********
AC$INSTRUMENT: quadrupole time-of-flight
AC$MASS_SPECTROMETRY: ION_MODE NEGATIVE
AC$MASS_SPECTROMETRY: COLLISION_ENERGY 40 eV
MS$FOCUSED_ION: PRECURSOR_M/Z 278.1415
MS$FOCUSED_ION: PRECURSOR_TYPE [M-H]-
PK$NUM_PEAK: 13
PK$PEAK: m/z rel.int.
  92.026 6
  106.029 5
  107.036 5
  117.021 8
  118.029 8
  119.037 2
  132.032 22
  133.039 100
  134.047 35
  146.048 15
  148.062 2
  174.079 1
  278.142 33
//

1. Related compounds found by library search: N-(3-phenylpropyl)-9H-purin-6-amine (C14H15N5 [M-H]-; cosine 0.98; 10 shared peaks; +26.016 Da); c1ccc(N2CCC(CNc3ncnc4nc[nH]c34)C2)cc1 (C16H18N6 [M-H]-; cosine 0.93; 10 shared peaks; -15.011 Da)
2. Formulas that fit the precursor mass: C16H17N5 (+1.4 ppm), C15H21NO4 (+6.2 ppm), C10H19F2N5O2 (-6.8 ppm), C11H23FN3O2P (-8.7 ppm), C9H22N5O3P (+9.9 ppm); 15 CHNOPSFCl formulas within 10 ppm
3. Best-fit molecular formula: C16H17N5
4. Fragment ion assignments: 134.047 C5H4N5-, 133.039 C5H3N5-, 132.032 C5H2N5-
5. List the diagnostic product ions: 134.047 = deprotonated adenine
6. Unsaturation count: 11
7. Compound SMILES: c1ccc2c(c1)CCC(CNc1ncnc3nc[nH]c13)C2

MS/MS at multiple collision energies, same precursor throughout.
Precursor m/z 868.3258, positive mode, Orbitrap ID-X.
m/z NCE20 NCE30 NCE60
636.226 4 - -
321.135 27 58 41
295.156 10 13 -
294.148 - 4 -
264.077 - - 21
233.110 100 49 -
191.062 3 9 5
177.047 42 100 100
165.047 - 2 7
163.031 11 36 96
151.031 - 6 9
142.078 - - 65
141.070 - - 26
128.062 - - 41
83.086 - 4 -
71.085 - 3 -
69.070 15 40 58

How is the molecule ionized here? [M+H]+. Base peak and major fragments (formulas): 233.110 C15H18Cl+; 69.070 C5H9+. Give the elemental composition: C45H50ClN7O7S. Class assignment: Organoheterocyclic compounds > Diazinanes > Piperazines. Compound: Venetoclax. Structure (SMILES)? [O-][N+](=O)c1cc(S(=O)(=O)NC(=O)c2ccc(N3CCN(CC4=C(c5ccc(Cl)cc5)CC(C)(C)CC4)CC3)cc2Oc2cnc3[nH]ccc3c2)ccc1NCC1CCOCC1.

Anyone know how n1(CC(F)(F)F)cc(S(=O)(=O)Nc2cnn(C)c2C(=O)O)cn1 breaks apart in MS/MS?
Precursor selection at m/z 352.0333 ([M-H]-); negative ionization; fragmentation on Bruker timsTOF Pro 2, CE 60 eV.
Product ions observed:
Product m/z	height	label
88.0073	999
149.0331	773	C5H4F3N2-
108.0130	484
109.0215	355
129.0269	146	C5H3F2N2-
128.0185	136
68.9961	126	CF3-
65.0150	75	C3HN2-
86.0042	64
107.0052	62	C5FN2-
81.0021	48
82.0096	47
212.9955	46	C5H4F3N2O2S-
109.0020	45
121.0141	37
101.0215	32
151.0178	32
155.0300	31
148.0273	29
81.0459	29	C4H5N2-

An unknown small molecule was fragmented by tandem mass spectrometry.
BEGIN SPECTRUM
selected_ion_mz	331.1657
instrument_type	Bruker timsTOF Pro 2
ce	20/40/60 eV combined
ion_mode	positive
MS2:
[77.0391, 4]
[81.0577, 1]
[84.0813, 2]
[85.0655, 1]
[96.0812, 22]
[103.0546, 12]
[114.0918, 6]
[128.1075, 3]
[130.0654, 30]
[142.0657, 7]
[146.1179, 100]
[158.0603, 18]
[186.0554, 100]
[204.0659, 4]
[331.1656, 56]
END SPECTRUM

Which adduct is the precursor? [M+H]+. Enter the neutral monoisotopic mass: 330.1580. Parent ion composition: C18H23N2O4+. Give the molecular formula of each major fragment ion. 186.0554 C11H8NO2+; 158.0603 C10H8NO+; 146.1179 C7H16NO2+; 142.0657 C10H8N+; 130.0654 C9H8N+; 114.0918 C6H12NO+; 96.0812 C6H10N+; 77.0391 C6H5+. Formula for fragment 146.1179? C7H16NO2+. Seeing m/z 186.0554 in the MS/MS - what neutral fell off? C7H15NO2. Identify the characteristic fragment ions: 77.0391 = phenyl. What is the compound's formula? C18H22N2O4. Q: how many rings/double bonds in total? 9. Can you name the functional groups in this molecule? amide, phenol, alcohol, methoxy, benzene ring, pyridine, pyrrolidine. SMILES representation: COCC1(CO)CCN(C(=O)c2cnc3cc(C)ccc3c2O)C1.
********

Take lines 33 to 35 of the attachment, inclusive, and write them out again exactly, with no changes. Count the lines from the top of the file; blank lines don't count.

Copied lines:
321.135 27 58 41
295.156 10 13 -
294.148 - 4 -